Over time, Morrison's talent became self-evident, and her reputation grew with each successive book. Her second novel, Sula, was nominated for a National Book Award; her third, 1977's Song of Solomon, established her as a true literary force. Shot through with the mythology and African-American folklore that informed Morrison's childhood in Ohio, this contemporary folktale is notable for its blending of supernatural and realistic elements. It was reviewed rapturously and went on win a National Book Critics Circle Award.
The culmination of Morrison's storytelling skills, and the book most often considered her masterpiece, is Beloved. Published in 1987 and inspired by an incident from history, this post-Civil War ghost story tells the story of Sethe, a former runaway slave who murdered her baby daughter rather than condemn her to a life of slavery. Now, 18 years later, Sethe and her family are haunted by the spirit of the dead child. Heartbreaking and harrowing, Beloved grapples with mythic themes of love and loss, family and freedom, grief and guilt, while excavating the tragic, shameful legacy of slavery. The novel so moved Morrison's literary peers that 48 of them signed an open letter published in The New York Times, demanding that she be recognized for this towering achievement. The book went on to win the Pulitzer Prize; and in 2006, it was selected by The New York Times as the single best work of American fiction published in the last 25 years.
In addition to her extraordinary novels, Morrison has also written a play, short stories, a children's book, and copious nonfiction, including essays, reviews, and literary and social criticism. While she has made her name by addressing important African-American themes, her narrative power and epic sweep have won her a wide and diverse audience. She cannot be dismissed as a "black writer" any more than we can shoehorn Faulkner's fiction into "southern literature." Fittingly, she received the Nobel Prize in 1993; perhaps the true power of her impressive body of work is best summed up in the Swedish Academy's citation, which reads: "To Toni Morrison, who, in novels characterized by visionary force and poetic import, gives life to an essential aspect of American reality."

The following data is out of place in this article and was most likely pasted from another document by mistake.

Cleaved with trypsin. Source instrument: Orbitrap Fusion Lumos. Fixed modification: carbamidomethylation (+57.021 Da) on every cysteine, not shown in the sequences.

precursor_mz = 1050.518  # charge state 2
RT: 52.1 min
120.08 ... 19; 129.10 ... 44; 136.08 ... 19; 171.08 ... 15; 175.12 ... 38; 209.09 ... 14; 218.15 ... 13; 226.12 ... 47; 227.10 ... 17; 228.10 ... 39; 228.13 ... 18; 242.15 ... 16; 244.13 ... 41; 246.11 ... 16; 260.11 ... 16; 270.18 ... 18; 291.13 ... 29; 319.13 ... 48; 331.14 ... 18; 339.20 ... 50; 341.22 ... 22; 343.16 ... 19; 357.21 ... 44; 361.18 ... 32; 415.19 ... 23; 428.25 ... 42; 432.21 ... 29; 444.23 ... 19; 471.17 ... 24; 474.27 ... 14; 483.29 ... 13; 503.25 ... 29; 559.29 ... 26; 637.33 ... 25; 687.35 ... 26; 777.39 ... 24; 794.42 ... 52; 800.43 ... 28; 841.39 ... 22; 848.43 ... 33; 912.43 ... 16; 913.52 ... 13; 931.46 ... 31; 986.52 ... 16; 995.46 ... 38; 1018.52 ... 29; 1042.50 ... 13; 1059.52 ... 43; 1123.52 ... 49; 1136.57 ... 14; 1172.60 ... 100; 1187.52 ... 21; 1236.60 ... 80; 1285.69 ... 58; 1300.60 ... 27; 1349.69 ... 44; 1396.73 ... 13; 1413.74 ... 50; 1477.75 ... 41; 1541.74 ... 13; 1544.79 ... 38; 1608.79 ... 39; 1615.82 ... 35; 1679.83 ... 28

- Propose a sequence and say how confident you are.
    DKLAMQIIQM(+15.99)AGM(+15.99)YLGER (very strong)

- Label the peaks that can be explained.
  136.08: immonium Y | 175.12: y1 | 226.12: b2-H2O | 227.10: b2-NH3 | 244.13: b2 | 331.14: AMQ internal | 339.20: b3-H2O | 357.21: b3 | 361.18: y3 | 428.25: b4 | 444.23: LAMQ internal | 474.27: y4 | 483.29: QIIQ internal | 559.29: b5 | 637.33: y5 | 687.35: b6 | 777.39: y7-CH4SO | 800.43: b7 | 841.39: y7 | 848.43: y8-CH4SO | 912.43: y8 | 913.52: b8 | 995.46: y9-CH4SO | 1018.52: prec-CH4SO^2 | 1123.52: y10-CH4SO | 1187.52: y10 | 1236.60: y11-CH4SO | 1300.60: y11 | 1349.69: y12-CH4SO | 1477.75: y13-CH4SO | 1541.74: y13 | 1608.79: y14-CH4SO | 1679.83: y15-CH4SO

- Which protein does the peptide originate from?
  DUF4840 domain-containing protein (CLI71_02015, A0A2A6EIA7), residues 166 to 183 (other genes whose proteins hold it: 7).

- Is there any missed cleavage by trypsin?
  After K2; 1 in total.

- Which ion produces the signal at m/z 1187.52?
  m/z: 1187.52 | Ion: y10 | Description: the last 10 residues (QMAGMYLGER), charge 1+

Good To Know
Chloe Anthony Wofford chose to publish her first novel under the name Toni Morrison because she believed that Toni was easier to pronounce than Chloe. Morrison later regretted assuming the nom de plume.
In 1986, the first production of Morrison's sole playDreaming Emmett was staged. The play was based on the story of Emmett Till, a black teen murdered by racists in 1955.
Morrison's prestigious status is not limited to her revered novels or her multitude of awards. She also holds a chair at Princeton University.
Howard University, B.A. in English, 1953; Cornell, M.A., 1955
Table of Contents
Family and History
A Slow Walk of Trees (as Grandmother Would Say), Hopeless (as Grandfather Would Say) 3
She and Me 15
What the Black Woman Thinks about Women's Lib 18
A Knowing So Deep 31
Behind the Making of The Black Book 34
Rediscovering Black History 39
Rootedness: The Ancestor as Foundation 56
The Site of Memory 65
Writers and Writing
On Behalf of Henry Dumas 83
Preface to Deep Sightings and Rescue Missions by Toni Cade Bambara 86
James Baldwin: His Voice Remembered; Life in His Language 90
Speaking of Reynolds Price 95
To Be a Black Woman: Review of Portraits in Fact and Fiction 100
The Family Came First: Review of Labor of Love, Labor of Sorrow 103
Toni Morrison on a Book She Loves: Gayl Jones's Corregidora 108
Going Home with Bitterness and Joy: Review of South to a Very Old Place by Albert Murray 111
On The Radiance of the King by Camara Laye 118
Foreword to The Harlem Book of the Dead 133
Foreword to Writing Red: An Anthology of American Women Writers, 1930-1940 135
TheFisherwoman: Introduction to A Kind of Rapture: Photographs 138
Politics and Society
On the Backs of Blacks 145
The Talk of the Town 149
The Dead of September 11 154
For a Heroic Writers Movement 156
Remarks Given at the Howard University Charter Day Convocation 164
The Future of Time: Literature and Diminished Expectations 170
The Dancing Mind 187
How Can Values Be Taught in the University 191
The Nobel Lecture in Literature 198
Fine prose to challenge the head as well as the heart
This book of essays etc. is a marvelous for it formidable prose as well as insights. I especially enjoyed her piece on the dead of 9-11 as well as her piece on my favorite writer Reynolds Price. She is indeed one of America's greatest writers. Her depth of thought and flare for writing makes this a book to savor.